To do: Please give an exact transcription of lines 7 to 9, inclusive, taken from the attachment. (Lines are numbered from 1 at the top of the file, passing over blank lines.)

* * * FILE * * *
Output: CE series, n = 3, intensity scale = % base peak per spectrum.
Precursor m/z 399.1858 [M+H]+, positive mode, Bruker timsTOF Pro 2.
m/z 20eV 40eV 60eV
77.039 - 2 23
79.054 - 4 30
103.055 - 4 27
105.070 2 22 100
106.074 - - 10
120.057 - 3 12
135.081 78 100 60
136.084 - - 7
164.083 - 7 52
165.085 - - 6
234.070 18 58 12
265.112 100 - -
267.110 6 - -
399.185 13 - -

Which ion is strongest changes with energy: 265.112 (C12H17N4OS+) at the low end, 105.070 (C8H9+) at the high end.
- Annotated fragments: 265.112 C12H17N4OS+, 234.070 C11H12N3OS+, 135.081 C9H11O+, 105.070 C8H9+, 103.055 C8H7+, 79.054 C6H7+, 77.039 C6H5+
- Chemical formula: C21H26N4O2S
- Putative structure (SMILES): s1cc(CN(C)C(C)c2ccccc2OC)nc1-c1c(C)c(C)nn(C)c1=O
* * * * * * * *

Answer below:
105.070 2 22 100
106.074 - - 10
120.057 - 3 12